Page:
Lynn & Justin, Part 1

Last year, we ran a post from Lynn, about what it was like to be a Motherless Bride. It was about how, even though her mother was never her best friend, planning a wedding without her mother was one of the hardest things she’d ever done. So today I’m honored to share Lynn’s wedding graduate story, in two parts. This first part of the story is about the emotional realities of the wedding—that it wasn’t the best day of her life, though it clearly was a great party. Getting married is such an emotionally complicated infinitely surprising process, that I love when women dive into the complexity of that—which Lynn does with such grace.

Even with all my awareness and practicality, I lost myself somewhere and became some weird caricature of myself; like not my REAL self, but the one I portray on Facebook. Case in point: Me: “But I want to wear the pretty shoes.” MOH: Stunned silence I had tons of roles to play; the beautiful bride, the adoring teary daughter, the grateful friend, the gracious host…I just wanted to be Lynn, I kept saying to myself all day “Am I doing this right?”

It all started quite innocently when Justin and I finally decided to have a family celebration to honor what we had already been living for the past five years… that we were committed, through triumph and challenge. In all honesty, our real “marriage ceremony” was a 2500 mile move across country with vows of “I’m unemployed in the worst economy,” and, “I’ll leave a job I love for you,” and, “I’ll pack up the whole house (cats included) without you,” and, “I’ll make decisions on where we live without consulting you.” Followed by a lack-luster “reception” of trying to establish new roots in a community culture we didn’t understand and sobbing nights of doubt on whether we should use the last bit of our savings to move back “home.” What I am trying to say is… Justin and I were already married, but I wanted a party. A super great party filled with all the uniqueness I could possibly fit into a converted barn.

Still reeling from the death of my mom, I was very clear with myself and Justin that we needed this celebration to mark forward momentum in life and to move through grief. So, from the very beginning this thing was a loaded gun.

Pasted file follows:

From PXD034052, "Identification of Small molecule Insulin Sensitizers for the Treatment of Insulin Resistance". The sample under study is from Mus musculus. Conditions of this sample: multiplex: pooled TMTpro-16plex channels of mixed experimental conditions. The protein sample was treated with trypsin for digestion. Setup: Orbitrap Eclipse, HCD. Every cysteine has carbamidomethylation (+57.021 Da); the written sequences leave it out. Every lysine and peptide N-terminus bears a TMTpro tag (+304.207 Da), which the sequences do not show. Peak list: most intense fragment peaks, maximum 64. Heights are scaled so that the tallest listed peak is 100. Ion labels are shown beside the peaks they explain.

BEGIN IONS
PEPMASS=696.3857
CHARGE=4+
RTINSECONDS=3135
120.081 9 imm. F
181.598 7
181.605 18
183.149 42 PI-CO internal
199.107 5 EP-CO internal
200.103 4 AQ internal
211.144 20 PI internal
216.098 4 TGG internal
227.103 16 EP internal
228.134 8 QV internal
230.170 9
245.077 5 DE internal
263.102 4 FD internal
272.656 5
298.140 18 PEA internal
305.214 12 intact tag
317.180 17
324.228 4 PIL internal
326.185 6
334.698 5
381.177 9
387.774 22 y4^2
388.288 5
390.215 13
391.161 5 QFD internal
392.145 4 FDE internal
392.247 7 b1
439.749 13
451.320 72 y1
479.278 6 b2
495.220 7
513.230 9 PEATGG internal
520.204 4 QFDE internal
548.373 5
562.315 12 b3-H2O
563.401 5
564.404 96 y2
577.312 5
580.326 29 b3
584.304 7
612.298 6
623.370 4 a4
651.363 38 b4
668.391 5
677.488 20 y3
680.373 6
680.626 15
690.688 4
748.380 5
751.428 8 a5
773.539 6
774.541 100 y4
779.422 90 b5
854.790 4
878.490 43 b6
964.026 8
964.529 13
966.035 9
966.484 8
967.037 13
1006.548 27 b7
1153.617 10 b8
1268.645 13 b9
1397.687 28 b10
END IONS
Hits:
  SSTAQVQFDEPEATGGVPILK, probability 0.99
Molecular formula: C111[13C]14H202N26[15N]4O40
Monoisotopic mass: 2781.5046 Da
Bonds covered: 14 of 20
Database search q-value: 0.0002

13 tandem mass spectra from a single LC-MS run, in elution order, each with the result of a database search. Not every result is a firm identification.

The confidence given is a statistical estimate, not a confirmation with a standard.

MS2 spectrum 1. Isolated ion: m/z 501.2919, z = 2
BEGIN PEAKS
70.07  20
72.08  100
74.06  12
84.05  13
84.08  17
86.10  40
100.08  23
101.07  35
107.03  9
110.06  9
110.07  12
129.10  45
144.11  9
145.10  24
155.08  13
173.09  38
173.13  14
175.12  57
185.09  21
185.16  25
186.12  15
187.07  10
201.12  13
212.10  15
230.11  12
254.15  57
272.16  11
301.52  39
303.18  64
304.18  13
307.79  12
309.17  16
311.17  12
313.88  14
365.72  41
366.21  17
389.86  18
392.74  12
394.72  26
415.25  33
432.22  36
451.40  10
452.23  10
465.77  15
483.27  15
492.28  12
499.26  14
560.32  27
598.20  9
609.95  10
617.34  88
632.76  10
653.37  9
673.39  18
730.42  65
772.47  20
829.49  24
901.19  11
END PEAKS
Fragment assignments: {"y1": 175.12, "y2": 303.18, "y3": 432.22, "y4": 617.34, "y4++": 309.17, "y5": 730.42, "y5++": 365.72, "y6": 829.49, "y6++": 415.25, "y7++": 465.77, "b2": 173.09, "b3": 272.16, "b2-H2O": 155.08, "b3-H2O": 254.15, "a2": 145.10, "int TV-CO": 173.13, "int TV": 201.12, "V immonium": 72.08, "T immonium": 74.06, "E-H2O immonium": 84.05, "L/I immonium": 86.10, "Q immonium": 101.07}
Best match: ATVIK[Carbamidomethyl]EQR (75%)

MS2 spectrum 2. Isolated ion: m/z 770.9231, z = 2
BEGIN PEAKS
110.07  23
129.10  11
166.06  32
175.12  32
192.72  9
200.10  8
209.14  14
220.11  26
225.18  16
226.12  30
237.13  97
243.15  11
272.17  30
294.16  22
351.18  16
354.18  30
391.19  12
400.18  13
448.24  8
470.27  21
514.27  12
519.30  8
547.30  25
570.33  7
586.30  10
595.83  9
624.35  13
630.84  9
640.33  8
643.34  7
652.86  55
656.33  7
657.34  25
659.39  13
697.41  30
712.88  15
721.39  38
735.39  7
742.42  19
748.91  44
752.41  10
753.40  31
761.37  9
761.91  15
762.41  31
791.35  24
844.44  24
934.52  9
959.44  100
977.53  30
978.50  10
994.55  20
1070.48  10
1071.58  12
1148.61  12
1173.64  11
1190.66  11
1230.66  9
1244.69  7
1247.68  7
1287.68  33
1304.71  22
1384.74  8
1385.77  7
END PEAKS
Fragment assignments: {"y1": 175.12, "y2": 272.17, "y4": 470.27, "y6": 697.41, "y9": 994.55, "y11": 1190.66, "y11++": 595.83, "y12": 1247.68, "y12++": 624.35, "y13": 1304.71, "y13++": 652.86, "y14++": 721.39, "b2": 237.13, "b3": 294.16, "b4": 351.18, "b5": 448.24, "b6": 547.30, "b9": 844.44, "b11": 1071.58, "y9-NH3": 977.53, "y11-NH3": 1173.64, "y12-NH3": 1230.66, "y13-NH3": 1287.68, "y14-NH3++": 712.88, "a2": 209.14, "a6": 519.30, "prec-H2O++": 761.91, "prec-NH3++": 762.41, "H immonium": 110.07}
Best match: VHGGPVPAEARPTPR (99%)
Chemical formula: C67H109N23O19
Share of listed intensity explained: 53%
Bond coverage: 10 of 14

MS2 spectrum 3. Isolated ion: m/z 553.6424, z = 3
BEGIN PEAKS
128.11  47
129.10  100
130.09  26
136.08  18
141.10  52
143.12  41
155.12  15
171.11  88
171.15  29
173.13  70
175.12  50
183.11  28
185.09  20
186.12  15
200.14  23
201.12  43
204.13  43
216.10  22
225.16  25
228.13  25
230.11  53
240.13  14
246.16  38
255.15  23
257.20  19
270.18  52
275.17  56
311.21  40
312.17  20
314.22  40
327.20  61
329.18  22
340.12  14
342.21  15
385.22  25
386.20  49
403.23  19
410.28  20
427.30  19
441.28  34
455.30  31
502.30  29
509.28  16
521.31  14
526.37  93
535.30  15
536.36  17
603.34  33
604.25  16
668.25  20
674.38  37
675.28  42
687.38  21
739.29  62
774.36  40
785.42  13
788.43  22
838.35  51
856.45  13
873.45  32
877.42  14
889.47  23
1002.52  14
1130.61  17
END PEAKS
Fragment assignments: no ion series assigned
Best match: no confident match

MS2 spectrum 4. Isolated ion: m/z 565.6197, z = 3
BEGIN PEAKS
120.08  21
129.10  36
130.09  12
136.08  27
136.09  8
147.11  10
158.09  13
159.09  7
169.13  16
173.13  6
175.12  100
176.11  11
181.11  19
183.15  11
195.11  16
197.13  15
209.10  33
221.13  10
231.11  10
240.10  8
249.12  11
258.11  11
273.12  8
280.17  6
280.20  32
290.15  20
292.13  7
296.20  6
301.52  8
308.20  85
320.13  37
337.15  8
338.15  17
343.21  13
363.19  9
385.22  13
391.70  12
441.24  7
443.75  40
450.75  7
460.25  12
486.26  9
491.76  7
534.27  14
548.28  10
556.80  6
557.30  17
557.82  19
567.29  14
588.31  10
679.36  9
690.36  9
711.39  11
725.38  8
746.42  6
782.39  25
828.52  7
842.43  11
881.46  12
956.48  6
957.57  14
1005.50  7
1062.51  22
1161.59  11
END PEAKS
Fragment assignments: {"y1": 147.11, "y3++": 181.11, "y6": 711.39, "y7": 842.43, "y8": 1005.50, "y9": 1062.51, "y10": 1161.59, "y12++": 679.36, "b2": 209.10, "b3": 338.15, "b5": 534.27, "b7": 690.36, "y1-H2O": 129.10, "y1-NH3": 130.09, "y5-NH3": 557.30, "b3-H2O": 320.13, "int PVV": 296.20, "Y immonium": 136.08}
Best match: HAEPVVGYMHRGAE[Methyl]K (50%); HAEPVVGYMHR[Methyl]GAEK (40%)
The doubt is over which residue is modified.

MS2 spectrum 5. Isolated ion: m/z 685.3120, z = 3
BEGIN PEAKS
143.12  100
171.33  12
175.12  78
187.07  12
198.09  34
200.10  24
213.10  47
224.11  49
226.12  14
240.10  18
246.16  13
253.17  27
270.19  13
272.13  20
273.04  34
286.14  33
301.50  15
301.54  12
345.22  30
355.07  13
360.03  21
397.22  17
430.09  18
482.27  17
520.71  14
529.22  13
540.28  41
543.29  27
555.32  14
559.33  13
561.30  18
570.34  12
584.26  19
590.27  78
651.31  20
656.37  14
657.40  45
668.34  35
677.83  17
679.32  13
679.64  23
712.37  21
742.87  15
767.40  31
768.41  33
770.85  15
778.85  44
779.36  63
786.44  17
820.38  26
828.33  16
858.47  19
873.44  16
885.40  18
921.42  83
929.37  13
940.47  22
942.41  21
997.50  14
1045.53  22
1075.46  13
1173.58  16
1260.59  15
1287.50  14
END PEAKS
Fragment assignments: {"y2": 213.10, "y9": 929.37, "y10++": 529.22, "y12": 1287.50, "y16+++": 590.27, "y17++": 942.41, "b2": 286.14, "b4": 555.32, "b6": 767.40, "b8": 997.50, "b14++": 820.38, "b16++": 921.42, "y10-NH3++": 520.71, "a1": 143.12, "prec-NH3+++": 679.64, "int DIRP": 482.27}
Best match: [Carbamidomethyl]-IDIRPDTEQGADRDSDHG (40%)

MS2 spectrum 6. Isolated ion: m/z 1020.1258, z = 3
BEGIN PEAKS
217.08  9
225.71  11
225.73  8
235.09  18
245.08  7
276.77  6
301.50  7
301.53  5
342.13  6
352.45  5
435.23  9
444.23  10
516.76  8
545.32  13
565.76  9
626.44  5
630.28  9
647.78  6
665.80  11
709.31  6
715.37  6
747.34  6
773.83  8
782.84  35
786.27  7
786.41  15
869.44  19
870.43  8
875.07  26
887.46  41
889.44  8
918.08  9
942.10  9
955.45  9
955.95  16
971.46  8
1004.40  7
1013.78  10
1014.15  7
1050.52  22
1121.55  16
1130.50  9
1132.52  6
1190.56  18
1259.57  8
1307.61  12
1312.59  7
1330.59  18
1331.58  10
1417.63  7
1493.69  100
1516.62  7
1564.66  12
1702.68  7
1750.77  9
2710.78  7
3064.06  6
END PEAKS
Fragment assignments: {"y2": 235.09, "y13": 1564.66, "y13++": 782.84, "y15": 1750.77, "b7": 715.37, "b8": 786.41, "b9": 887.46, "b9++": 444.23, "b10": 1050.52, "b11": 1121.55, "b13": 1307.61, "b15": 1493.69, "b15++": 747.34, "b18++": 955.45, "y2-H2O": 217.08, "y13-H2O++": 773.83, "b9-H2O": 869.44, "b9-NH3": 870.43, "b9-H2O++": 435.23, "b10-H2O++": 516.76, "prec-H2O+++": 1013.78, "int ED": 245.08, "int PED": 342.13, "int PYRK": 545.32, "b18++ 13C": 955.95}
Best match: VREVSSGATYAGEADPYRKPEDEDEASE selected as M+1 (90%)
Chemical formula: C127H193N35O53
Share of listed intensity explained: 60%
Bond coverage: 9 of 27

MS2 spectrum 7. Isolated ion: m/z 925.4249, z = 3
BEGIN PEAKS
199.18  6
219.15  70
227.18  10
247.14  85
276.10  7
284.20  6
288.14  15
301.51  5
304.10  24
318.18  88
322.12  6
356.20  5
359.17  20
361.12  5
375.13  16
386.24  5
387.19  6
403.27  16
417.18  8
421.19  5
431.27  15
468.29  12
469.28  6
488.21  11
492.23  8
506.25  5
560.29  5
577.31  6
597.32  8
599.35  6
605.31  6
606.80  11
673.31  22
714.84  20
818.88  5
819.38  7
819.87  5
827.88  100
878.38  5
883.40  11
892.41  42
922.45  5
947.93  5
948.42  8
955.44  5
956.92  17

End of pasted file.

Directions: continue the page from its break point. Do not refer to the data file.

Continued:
I think planning and participating in your own wedding is like creating a little microcosm of what I can only imagine married life may actually be like in the long run. I think back my excitement and tears, confusion and hurt, unexpected wonders, and tough decisions and I realized almost every possible scenario that life has to offer is played out during the wedding planning process. It also suddenly puts every relationship you have ever had under a microscope, and for better or worst, the planning process highlights everything you love and everything you abhor about the people in your life.

People will not all of a sudden grow new personalities because of your wedding. Take for instance my Dad. We have a very complicated relationship (or very simple depending on how you interpret it). He has never been a real presence in my life. Sure, he was there but he wasn’t really THERE. So, when it came to assigning this “Father of the Bride” role, things just didn’t quite fit and I remember looking up about half way through the reception and realizing he was gone. Just gone. So typical. If your bridesmaid is self-focused, or your groom is an introvert, the truth is you are going to be managing your reaction to these personality quirks throughout the planning process all the way through to your wedding.